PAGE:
This study aims to monitor the biological processes ongoing in a hydrocarbon polluted soil. The experiments were carried out at a laboratory scale by measuring the evolution of its geophysical electromagnetic parameters. Time-domain reflectometry (TDR) probes were used to measure dielectric permittivity and electrical conductivity in columns of sandy soil artificially contaminated with diesel oil (Voil/Vtot = 0.19). To provide aerobic conditions suitable for the growth of microorganisms, they were hydrated with Mineral Salt Medium for Bacteria. One mesocosm was aerated by injecting air from the bottom of the column, while the other had only natural aeration due to diffusion of air through the soil itself. The monitoring lasted 105 days. Geophysical measurements were supported by microbiological, gas chromatographic analyses, and scanning electron microscope (SEM) images. Air injection heavily influenced the TDR monitoring, probably due to the generation of air bubbles around the probe that interfered with the probe–soil coupling. Therefore, the measurement accuracy of geophysical properties was dramatically reduced in the aerated system, although biological analyses showed that aeration strongly supports microbial activity. In the non-aerated system, a slight (2%) linear decrease of dielectric permittivity was observed over time. Meanwhile, the electrical conductivity initially decreased, then increased from day 20 to day 45, then decreased again by about 30%. We compared these results with other researches in recent literature to explain the complex biological phenomena that can induce variations in electrical parameters in a contaminated soil matrix, from salt depletion to pore clogging.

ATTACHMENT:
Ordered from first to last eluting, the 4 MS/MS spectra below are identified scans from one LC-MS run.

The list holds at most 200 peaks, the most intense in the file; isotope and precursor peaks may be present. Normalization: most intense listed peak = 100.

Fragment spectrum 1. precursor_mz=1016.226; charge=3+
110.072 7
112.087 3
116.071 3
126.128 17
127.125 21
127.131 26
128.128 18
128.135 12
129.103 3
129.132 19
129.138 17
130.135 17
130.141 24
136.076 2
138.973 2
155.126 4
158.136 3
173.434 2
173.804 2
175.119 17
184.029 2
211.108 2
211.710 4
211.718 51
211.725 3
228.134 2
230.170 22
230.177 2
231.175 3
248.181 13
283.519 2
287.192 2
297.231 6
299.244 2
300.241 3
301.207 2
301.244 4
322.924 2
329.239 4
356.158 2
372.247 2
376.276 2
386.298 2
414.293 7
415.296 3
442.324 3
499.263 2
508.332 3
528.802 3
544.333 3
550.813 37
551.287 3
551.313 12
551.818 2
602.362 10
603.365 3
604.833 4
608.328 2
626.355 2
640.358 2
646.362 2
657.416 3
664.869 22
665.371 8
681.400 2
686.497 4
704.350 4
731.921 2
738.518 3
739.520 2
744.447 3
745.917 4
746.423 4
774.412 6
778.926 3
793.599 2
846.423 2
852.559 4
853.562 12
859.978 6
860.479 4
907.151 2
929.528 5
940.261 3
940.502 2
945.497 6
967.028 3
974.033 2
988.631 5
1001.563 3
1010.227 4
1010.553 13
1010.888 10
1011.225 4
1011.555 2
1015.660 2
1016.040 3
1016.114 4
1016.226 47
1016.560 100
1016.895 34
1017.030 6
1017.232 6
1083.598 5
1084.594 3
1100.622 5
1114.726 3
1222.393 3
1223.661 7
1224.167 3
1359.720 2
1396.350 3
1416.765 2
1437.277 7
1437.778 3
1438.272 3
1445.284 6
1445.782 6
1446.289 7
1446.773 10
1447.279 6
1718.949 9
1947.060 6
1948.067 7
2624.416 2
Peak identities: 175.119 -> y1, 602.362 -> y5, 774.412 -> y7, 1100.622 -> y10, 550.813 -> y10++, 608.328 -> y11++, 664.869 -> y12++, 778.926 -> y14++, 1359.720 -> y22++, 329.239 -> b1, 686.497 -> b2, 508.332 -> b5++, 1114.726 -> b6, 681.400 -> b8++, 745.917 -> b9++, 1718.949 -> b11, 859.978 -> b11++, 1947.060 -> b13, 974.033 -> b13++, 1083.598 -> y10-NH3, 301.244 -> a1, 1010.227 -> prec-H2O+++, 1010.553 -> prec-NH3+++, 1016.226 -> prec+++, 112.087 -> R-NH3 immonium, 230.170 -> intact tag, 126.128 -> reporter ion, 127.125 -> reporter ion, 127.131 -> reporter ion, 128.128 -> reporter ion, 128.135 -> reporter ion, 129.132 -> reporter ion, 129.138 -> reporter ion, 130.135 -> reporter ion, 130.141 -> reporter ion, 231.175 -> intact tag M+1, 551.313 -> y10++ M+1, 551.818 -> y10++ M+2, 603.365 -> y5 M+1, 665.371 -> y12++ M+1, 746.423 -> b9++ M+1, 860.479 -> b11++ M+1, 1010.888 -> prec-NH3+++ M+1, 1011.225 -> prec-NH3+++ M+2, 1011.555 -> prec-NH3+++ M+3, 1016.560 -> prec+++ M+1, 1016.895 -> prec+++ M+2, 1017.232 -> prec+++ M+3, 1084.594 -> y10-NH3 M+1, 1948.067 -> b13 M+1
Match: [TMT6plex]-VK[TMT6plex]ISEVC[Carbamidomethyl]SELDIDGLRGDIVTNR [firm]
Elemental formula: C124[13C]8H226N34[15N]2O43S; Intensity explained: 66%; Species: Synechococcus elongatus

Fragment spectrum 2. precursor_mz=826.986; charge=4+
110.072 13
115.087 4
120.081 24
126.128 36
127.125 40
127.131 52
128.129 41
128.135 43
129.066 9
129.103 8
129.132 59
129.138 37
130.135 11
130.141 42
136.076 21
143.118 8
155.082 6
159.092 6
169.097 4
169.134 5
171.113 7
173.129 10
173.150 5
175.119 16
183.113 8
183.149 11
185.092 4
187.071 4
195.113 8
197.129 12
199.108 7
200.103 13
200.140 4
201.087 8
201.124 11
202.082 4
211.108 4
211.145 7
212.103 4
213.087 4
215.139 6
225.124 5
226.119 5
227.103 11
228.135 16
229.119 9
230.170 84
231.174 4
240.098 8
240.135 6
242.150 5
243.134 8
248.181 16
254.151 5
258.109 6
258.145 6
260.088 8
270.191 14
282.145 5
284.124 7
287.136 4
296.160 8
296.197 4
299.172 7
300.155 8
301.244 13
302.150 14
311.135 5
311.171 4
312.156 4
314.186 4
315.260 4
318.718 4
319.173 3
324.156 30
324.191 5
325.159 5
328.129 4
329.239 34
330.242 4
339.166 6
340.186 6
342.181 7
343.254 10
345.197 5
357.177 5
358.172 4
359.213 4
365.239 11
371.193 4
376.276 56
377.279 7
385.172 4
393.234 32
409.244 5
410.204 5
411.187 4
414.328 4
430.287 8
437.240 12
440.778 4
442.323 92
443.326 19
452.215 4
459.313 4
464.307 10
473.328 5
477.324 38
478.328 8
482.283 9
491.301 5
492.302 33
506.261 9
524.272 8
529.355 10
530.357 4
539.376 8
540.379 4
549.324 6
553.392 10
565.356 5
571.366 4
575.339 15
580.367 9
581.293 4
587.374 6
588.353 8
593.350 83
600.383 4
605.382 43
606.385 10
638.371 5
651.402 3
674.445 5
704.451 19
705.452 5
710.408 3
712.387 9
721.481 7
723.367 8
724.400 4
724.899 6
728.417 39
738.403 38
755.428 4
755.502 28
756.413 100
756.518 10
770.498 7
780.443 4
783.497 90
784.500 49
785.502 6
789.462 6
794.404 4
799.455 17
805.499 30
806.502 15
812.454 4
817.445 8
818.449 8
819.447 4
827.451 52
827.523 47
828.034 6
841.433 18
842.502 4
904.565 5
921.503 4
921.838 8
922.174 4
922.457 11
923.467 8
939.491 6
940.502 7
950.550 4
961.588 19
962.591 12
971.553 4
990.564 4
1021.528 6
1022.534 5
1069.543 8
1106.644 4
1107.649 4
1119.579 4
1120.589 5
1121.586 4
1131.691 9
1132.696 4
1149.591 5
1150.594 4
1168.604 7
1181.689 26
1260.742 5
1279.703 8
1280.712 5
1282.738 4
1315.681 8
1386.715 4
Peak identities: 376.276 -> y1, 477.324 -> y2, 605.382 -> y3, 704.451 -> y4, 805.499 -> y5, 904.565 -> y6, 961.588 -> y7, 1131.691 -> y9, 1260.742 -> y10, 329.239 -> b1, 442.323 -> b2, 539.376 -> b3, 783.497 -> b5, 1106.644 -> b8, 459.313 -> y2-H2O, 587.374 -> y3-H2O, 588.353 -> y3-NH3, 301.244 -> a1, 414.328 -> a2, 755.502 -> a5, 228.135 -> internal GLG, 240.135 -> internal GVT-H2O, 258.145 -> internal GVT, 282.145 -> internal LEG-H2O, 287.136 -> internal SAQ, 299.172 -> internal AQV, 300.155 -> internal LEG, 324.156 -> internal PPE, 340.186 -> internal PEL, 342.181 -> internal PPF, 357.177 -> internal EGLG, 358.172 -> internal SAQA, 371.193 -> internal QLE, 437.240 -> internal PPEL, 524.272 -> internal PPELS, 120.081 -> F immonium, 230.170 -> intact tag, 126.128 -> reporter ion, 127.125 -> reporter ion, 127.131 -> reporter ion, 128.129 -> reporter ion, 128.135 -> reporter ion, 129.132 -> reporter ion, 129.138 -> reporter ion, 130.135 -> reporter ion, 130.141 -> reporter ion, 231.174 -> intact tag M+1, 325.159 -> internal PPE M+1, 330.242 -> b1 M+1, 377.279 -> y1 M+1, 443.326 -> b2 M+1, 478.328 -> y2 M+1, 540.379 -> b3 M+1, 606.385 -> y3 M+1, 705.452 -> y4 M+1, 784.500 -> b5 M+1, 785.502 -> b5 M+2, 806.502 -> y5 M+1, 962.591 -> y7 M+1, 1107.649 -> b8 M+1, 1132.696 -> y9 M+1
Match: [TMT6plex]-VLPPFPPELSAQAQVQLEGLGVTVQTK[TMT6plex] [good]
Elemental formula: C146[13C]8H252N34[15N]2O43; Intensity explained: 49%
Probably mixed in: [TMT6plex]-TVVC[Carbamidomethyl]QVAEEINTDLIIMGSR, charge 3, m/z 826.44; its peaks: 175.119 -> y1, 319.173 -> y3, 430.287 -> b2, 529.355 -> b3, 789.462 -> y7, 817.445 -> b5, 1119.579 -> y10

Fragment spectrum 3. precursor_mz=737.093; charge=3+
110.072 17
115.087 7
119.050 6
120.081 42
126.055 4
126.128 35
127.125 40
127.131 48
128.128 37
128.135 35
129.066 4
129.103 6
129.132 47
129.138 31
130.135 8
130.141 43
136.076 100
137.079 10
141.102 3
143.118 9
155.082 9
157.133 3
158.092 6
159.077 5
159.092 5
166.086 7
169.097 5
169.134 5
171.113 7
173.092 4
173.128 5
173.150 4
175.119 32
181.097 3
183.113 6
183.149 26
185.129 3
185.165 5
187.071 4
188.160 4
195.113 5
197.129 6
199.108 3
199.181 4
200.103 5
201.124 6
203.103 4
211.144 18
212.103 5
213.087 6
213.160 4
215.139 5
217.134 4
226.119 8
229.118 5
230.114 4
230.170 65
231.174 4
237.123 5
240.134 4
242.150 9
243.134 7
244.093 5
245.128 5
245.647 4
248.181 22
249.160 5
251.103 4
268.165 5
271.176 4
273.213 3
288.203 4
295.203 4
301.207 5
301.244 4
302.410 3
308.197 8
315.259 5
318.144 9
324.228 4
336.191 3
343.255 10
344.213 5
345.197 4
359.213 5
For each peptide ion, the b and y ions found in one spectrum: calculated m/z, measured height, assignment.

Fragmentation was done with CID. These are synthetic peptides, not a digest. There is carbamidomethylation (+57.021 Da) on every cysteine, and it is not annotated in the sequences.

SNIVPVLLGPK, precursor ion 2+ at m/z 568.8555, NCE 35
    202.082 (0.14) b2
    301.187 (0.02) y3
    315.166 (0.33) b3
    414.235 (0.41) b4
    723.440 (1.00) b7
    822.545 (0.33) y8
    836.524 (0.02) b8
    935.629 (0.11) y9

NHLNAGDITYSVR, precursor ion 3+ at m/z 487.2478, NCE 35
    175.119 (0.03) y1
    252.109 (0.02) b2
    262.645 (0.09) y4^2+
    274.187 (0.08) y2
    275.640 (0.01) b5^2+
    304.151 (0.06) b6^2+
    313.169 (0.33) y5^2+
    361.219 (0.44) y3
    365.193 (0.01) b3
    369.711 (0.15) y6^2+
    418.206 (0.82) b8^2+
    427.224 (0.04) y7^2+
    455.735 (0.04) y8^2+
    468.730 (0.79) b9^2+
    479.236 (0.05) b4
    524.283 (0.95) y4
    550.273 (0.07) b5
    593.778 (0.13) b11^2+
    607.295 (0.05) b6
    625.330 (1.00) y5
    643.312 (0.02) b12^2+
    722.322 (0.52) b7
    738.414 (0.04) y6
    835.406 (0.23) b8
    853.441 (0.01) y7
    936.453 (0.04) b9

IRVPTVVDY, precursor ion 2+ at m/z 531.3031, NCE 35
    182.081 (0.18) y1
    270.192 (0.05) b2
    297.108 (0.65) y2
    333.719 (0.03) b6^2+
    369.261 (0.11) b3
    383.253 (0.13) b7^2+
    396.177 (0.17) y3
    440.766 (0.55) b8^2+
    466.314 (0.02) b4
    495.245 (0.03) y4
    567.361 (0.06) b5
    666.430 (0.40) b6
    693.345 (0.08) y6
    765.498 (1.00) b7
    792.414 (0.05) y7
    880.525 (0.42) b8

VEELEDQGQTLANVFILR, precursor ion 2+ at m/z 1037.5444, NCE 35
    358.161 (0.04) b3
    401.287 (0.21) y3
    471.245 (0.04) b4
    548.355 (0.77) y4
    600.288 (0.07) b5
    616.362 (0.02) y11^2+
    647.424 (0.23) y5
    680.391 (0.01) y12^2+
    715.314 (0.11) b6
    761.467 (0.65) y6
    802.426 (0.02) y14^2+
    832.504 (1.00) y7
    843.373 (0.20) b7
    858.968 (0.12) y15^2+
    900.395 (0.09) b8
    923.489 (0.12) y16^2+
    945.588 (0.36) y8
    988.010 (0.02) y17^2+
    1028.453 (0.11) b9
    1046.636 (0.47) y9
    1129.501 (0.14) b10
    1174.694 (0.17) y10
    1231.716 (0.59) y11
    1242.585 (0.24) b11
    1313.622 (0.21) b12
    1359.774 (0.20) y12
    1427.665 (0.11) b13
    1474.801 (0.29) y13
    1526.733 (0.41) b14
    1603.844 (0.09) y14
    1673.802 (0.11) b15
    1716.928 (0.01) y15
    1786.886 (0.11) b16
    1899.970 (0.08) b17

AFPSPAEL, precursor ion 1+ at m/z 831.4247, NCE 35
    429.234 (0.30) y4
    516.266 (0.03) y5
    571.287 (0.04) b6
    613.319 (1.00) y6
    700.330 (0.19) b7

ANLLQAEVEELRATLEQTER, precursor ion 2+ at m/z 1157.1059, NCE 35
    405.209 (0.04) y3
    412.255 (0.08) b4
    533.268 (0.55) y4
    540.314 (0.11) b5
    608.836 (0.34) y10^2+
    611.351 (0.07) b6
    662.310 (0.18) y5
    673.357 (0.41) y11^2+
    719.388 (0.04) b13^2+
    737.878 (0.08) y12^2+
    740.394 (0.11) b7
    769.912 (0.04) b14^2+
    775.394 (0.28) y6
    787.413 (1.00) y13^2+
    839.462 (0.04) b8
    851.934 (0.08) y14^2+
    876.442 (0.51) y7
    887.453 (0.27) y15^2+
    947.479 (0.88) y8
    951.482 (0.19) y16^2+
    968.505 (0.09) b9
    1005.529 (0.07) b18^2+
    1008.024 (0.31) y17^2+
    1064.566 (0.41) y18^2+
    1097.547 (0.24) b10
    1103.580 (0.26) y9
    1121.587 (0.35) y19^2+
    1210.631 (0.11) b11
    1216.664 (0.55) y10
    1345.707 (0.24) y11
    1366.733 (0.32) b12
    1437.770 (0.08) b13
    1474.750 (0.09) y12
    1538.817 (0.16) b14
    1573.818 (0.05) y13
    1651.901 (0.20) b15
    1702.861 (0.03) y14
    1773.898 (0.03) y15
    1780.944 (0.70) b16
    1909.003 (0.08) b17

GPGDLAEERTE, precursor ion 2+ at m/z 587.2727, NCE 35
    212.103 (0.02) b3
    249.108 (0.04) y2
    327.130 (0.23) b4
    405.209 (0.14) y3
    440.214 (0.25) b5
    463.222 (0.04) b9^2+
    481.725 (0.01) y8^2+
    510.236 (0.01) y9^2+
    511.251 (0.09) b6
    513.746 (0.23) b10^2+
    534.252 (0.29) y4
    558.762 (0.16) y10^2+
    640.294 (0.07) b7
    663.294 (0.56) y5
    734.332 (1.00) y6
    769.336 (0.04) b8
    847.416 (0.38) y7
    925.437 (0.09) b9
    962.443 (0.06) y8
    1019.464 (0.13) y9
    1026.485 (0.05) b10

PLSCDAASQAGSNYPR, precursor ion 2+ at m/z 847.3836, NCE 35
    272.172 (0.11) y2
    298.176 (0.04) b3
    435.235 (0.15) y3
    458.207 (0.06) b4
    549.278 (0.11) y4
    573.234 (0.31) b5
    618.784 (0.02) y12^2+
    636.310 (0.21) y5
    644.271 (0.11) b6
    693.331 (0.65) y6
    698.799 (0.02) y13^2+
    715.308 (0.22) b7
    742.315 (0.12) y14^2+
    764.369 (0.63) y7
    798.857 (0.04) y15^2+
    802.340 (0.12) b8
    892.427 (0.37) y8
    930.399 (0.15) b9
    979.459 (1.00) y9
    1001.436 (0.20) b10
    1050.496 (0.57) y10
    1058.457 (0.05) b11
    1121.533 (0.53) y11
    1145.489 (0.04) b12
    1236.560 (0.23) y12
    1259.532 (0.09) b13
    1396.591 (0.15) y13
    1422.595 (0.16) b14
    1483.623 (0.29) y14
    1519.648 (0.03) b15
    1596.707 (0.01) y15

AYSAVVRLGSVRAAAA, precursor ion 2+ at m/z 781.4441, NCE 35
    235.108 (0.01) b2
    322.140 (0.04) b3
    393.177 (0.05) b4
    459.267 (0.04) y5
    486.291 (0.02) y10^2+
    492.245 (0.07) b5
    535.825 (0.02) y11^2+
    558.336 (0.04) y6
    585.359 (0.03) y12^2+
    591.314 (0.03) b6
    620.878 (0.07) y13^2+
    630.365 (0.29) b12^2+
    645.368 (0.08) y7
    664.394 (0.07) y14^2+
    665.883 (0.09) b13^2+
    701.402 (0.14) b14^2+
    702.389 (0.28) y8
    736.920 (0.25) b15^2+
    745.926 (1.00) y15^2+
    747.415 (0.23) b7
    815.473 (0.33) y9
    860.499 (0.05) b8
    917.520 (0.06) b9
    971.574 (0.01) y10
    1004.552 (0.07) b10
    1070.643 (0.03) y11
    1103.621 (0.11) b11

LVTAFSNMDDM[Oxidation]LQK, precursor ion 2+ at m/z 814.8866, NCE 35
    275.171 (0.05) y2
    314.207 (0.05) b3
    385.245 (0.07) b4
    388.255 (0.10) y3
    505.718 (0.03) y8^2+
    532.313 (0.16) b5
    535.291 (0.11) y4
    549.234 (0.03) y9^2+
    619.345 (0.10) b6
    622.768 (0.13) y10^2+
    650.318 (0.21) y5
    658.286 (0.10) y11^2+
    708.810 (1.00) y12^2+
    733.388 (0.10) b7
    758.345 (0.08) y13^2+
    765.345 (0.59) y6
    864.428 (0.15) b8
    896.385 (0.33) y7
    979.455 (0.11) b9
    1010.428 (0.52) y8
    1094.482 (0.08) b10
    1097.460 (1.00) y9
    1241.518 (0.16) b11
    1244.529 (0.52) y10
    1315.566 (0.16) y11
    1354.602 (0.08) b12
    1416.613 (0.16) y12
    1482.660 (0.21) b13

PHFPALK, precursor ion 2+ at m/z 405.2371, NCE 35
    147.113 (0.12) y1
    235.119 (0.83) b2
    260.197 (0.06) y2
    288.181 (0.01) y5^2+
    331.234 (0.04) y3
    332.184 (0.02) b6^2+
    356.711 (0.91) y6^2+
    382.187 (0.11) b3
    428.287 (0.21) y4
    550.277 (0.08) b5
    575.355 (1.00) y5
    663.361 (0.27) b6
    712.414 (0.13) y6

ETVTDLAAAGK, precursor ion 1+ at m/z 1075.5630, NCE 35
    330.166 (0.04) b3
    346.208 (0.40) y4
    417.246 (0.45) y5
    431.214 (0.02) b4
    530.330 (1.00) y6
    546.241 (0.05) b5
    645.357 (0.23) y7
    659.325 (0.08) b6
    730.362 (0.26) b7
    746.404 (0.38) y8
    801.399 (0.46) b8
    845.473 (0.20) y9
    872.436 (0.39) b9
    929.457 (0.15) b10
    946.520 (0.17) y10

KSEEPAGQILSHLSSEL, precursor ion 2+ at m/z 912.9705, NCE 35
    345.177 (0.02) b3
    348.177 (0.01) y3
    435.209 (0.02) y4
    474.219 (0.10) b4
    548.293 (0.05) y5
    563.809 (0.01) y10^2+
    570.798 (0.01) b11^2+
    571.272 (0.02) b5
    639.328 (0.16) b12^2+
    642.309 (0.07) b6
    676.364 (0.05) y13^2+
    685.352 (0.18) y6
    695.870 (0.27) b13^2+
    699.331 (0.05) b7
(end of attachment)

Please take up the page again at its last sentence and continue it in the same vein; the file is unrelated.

|Titolo:||Time-Domain Reflectometry (TDR) monitoring at a lab scale of aerobic biological processes in a soil contaminated by diesel oil|
|Data di pubblicazione:||2019|
|Digital Object Identifier (DOI):||10.3390/app9245487|
|Appare nelle tipologie:||1.1 Articolo in rivista|